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Music

Day One: Frank Zappa to The Band

A Sgt. Pepper's-inspired satire…a platter of pure soul sizzle…the second act of rock's Warhol-weaned avant-garde…the beautiful noise of two voices in unison…and a backup 'band' comes into their own. Five definitive LPs -- five statements of solid rock royalty.

Like all superficially idealistic youth movements, the love- and drug-crazed rebels of countercultural naïveté circa the late 1960s were incredible hypocrites. The gap between the utopian, free-loving, nature-attuned neo-transcendentalists that entranced timid teen squares and scared the equally-stereotypical caricatures of their stern and stoic postwar parents, and the real lives of the VD-infested and woefully self-centered societal dropouts is well chronicled in media artifacts from the time. For film, see the commune of psych-folk cabaret travelers in Easy Rider; Joan Didion's Slouching Towards Bethlehem is a fascinating literary chronicle of the grim realities of Haight-Ashbury. When it comes to musical representations of the true free-thinker's reaction to this faux-enlightened mess, it all ties together perfectly on We're Only in It for the Money.

The thing to remember about 1968 is that the Beatles were untouchable. So, when the Mothers elected to include a cover image with Money that lampooned the psychedelic flower-celebrities that adorned the cover of the recently-released Sgt. Pepper's Lonely Hearts Club Band, there was another kind of iconoclasm at work. It was all too easy for the "freaks" to direct their damnation at LBJ, parents, people over 30 -- the usual cast of squares -- but another thing entirely for the Mothers to scoff at the meaningless antics of the counter-cultural types who were probably their majority demographic. Unsurprisingly, the powers that be in the record-releasing industry objected, and the intended cover art was remanded to the gatefold until reissues decades later. Not that the cover headshot of male band members in dresses in deadpan seriousness was such a turnover to the Man.

Where most of the Haight-Ashbury soundtrack of 1968 fit the "Rhythm and Blues + LSD" mold, Frank Zappa took great inspiration from legendary experimental composer Edgard Varese, whose declaration, "the present day composer refuses to die!", was included in the original liner notes. Zappa is a composer, and Money is his mad-genius masterwork -- part song-cycle, part experimental freak-out, yet strangely cohesive. A number of pieces on Money bear the obvious influence of Varese's percussion arrangements and electronic experiments. "Nasal Retentive Calliope Music" is a challenging freak out, distorted musique concrete and disorienting stereo panning, breaking briefly toward the end into generic surf rock. Chaotic, challenging music for similar times, and the kind of truly experimental noise that makes psychedelic contemporaries look tame by comparison.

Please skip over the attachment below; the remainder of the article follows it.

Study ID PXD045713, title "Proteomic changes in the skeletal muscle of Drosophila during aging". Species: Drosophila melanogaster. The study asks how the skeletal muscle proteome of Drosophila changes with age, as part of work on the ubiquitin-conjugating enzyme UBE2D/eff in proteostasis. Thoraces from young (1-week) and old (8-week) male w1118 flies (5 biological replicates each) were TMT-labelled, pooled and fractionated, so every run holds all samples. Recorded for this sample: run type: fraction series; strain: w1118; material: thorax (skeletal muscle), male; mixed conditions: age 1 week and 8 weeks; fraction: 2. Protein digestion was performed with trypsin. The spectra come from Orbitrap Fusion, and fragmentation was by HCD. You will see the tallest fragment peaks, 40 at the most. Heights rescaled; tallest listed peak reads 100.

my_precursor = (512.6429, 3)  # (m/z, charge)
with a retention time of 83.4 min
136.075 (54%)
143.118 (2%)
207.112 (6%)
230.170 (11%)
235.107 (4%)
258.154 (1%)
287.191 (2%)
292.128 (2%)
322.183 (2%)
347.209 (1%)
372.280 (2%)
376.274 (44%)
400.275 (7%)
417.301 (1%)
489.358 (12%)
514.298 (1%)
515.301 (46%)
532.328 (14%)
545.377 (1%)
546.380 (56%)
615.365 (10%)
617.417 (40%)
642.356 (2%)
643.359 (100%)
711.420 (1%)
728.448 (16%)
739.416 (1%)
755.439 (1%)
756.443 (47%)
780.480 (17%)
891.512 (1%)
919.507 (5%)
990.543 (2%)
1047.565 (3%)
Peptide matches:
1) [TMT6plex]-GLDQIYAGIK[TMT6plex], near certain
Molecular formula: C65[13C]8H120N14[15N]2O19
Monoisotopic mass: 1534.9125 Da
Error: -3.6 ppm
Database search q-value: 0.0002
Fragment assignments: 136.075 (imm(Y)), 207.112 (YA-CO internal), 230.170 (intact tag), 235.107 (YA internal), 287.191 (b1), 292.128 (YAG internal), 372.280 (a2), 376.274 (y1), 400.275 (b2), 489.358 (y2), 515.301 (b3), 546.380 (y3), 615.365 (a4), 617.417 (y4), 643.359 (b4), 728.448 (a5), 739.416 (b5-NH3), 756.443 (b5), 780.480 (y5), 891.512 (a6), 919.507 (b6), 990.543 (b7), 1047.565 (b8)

Money's emotional core is in Zappa's lyrics. There's sarcasm and skepticism, directed mainly at the shallow hippie freaks; "I will love the cops as they kick the shit out of me in the streets" says the dropout protagonist of "Who Needs The Peace Corps?", blissfully unaware of the important issues at hand in the world outside of his self-centeredness. It's another artifact of the time, that Zappa had to fight an uphill battle to include any profanity on Money, leaving much of it backmasked or removed entirely. "Concentration Moon" and "Mom & Dad" are a back-to-back examination of the generation gap, the former from the perspective of the disgusted and confused flower child. "Mom & Dad" is a startlingly tender look at the potential for true tragedy amongst the young freaks, as the depressed parents reflect on the deaths (by cops) of kids they couldn't understand. Meanwhile, the parents remain either ignorant of or unwilling to see the genesis of the generational issues in cold parenting. Money is full of such vignettes of social observation, from the meathead spawn of a Congressman and a hooker on "The Idiot Bastard Son" to the "Bow Tie Daddy", an out-of-touch, elderly alcoholic who is instructed "don't try to do no thinkin' / just go on with your drinkin'".

It wouldn't be a Zappa album without pop music put through the ringer of unfamiliar structures. Witness "Flower Punk", an aggressive number in the truly-psychedelically confusing alternating 7/4 and 5/8 time signatures (good luck dancing, teenyboppers!), which aptly collapses into a freak-out of effect-laden squeals. Riffing on '60s standard "Hey Joe", the titular Punk is another in a long line of Zappa's misguided free-love casualties, "going to the love in to sit and play my bongos in the dirt." "Absolutely Free", meanwhile, refuses to stick with one theme, time signature, or key. The closest thing to guidance is a menacing voice declaring "flower power sucks!" The Beatles get theirs on "What's the Ugliest Part of Your Body", complete with nasally flat backing vocals (The ugliest part, concludes Zappa's sarcastic narrator, must be "your mind").

In the end, no one escapes the Mothers' criticisms, but nor is anyone without redemption. The Mothers' ultimate goal is to inspire true nonconformist self-expression, to peel back layers of society-imposed self-doubt and constrictive hypocritical morality. In what I can only imagine is a rare moment of genuine optimism, the Mothers' gleefully explain to listeners, "We are the other people / You're the other people, too!" Unless you're only in this for the bottom line.

-- David Abravanel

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